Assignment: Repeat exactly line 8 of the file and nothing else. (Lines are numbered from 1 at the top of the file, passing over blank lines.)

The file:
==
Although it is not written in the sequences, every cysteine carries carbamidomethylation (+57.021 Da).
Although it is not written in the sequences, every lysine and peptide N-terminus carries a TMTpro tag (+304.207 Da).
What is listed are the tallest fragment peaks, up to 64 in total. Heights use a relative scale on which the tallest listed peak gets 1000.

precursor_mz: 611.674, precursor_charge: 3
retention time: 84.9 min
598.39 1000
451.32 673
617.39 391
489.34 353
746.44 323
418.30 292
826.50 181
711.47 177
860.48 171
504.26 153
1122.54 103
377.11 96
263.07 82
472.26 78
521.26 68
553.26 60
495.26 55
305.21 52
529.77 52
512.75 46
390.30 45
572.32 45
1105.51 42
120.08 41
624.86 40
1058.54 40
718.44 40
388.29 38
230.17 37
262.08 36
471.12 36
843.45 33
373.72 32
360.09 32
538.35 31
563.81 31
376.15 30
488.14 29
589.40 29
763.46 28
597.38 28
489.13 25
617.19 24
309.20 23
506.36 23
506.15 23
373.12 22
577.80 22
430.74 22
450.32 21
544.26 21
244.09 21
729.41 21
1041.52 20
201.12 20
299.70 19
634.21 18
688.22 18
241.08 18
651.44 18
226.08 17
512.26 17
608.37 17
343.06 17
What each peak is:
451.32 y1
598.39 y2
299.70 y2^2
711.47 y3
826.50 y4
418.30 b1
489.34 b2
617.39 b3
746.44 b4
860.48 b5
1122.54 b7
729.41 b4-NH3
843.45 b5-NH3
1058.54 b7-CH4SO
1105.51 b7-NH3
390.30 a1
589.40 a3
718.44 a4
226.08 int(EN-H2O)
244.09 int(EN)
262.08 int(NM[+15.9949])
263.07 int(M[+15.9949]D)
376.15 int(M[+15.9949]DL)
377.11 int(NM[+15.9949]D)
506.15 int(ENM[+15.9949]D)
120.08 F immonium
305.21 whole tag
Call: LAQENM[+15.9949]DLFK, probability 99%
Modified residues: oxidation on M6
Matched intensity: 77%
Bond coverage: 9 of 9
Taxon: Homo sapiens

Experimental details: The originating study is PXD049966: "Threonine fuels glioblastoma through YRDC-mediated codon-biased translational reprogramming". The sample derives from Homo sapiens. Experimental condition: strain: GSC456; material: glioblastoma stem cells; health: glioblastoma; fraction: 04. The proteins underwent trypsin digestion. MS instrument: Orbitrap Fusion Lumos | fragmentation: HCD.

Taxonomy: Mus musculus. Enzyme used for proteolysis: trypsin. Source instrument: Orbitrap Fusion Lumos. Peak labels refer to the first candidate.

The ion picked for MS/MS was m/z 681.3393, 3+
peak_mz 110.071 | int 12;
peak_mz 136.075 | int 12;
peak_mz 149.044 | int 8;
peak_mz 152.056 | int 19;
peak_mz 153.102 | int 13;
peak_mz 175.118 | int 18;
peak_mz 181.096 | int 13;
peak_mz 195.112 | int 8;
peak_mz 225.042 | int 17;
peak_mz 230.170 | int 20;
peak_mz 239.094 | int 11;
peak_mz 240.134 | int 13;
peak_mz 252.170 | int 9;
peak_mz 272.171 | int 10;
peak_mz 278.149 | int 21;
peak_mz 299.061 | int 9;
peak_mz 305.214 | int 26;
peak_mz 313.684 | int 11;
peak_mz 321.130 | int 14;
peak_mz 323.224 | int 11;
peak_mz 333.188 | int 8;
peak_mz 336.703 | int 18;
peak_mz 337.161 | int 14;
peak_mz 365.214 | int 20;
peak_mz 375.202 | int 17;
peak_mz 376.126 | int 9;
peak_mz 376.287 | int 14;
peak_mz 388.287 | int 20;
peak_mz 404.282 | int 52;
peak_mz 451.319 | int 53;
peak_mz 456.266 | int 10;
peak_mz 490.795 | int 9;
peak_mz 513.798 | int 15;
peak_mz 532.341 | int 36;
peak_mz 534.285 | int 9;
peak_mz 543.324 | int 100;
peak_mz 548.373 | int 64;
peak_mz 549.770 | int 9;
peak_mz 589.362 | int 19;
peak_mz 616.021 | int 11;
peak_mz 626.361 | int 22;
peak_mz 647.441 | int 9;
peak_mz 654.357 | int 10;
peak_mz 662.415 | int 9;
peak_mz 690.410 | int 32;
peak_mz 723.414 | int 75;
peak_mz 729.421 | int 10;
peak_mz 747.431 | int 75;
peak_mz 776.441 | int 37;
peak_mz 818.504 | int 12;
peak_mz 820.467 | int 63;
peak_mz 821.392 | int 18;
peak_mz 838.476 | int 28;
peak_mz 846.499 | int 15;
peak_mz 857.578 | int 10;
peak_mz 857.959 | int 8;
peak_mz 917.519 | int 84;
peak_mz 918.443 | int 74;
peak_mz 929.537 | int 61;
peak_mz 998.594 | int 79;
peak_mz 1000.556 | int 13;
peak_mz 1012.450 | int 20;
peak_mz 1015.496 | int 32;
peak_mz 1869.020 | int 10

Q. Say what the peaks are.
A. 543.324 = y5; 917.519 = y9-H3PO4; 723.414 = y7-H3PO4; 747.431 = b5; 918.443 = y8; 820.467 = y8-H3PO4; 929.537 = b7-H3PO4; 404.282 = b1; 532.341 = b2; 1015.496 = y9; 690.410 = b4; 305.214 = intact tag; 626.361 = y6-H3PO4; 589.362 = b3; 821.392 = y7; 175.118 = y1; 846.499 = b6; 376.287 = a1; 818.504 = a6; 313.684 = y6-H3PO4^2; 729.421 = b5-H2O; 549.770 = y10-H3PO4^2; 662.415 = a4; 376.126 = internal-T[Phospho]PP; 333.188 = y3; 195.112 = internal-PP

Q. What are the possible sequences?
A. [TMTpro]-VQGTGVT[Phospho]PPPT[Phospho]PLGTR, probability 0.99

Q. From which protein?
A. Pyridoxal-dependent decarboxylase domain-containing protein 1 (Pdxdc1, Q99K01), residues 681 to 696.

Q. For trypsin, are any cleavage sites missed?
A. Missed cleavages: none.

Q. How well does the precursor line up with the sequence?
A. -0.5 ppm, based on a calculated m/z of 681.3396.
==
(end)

617.39 391